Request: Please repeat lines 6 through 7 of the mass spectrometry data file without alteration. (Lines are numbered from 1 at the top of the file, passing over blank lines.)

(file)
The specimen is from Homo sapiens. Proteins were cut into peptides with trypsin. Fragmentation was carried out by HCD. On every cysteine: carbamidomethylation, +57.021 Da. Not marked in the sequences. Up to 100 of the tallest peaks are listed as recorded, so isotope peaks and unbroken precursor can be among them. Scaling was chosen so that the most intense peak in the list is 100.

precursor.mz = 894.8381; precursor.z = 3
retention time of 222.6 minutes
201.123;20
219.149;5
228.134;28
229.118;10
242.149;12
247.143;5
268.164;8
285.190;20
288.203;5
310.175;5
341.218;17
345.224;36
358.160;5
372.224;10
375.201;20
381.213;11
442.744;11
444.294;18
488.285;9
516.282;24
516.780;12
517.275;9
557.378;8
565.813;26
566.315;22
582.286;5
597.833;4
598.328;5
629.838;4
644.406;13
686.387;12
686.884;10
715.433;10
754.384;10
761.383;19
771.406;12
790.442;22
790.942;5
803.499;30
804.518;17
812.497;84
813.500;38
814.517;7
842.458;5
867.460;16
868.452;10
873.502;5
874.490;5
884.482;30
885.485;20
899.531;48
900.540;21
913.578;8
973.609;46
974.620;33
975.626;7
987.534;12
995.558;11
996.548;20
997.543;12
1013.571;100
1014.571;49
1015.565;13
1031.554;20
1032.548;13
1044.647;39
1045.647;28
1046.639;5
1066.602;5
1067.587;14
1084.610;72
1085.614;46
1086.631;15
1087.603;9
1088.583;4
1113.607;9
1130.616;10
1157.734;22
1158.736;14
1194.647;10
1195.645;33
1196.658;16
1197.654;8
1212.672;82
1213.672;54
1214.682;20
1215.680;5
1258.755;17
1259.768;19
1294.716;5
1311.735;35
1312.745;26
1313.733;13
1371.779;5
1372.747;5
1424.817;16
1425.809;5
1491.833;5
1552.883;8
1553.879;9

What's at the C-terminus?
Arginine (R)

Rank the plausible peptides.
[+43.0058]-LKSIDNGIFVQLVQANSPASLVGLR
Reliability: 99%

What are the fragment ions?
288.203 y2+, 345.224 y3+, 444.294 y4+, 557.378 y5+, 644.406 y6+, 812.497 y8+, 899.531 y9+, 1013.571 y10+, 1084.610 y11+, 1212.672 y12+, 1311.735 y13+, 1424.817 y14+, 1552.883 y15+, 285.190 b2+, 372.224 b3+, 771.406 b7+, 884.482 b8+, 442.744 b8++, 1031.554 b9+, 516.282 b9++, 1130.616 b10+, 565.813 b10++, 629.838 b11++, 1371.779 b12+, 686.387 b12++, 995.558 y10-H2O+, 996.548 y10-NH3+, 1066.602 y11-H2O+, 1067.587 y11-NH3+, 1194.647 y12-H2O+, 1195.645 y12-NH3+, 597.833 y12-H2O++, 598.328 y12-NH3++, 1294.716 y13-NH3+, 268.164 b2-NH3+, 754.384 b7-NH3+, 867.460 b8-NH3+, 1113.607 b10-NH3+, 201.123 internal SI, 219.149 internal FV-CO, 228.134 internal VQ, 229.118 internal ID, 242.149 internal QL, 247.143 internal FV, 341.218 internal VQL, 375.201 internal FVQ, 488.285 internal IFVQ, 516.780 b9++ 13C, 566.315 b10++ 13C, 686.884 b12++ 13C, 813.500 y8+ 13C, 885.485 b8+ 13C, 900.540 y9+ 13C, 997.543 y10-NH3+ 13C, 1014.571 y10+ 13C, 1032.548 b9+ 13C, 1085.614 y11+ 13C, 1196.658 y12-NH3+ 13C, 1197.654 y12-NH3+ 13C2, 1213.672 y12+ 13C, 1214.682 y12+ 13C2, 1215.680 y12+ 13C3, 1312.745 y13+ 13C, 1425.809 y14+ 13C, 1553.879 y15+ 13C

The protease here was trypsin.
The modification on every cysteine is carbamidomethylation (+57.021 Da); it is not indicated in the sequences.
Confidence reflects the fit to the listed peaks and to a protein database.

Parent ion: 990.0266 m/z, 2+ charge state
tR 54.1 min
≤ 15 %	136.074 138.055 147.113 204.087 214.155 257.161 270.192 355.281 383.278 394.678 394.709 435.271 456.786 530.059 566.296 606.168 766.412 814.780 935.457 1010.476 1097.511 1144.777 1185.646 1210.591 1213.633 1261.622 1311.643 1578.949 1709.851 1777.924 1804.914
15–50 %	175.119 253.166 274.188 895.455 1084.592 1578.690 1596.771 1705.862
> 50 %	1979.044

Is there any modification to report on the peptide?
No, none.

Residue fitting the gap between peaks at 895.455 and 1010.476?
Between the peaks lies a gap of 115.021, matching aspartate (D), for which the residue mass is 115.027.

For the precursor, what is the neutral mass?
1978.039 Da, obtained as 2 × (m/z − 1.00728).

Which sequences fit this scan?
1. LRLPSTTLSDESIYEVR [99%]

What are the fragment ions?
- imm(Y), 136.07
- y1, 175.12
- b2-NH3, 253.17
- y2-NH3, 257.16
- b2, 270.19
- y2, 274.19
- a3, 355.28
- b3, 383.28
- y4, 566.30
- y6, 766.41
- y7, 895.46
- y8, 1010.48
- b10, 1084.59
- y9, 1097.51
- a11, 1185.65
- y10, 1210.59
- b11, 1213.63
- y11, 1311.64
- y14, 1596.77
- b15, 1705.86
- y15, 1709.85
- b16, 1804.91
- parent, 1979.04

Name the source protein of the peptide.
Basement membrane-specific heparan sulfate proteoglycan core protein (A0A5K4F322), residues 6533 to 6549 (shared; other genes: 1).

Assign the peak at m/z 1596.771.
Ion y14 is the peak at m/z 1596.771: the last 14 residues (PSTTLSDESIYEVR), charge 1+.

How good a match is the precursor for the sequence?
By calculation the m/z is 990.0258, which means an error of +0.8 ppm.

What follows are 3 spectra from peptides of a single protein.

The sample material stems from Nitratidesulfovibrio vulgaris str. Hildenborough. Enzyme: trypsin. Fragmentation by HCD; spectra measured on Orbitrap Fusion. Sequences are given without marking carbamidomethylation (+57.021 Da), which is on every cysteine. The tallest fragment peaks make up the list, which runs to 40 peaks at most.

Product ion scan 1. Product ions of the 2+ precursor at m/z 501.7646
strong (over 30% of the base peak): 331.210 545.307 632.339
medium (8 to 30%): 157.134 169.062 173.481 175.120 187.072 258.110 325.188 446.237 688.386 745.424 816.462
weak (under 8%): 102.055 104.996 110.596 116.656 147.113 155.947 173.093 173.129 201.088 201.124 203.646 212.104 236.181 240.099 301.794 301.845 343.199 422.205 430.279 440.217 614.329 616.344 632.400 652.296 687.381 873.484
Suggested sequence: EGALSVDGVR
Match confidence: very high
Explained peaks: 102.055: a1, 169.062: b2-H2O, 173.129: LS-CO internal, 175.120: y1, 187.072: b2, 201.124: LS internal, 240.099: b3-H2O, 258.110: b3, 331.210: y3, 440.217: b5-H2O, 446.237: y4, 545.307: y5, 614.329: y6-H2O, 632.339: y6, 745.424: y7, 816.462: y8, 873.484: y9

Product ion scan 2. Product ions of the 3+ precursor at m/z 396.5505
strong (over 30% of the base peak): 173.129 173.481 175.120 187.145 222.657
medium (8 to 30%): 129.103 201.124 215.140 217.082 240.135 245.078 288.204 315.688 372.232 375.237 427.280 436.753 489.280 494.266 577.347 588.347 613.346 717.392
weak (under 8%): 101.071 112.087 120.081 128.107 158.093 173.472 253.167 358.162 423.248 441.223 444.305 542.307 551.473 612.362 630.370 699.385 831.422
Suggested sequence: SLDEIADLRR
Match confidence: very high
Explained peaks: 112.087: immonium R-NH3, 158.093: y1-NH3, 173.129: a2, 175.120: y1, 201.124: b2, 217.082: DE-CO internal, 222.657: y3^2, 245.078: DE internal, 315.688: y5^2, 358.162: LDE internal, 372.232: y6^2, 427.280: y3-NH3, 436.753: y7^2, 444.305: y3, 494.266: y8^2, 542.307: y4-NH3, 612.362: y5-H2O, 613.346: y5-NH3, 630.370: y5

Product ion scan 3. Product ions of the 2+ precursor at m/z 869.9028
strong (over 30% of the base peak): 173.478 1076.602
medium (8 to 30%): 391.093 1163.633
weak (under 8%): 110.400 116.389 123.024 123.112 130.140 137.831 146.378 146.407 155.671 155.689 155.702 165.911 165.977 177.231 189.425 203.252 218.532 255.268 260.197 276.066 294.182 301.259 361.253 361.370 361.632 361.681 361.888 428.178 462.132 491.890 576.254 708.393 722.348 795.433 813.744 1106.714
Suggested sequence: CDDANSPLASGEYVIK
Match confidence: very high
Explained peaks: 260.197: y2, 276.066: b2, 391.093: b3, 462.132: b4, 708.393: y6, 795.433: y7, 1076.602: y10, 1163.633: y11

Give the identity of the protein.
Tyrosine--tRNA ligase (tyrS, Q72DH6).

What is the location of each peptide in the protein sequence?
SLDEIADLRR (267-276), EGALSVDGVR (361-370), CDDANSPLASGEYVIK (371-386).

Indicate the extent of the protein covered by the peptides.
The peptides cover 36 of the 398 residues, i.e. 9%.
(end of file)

228.134;28
229.118;10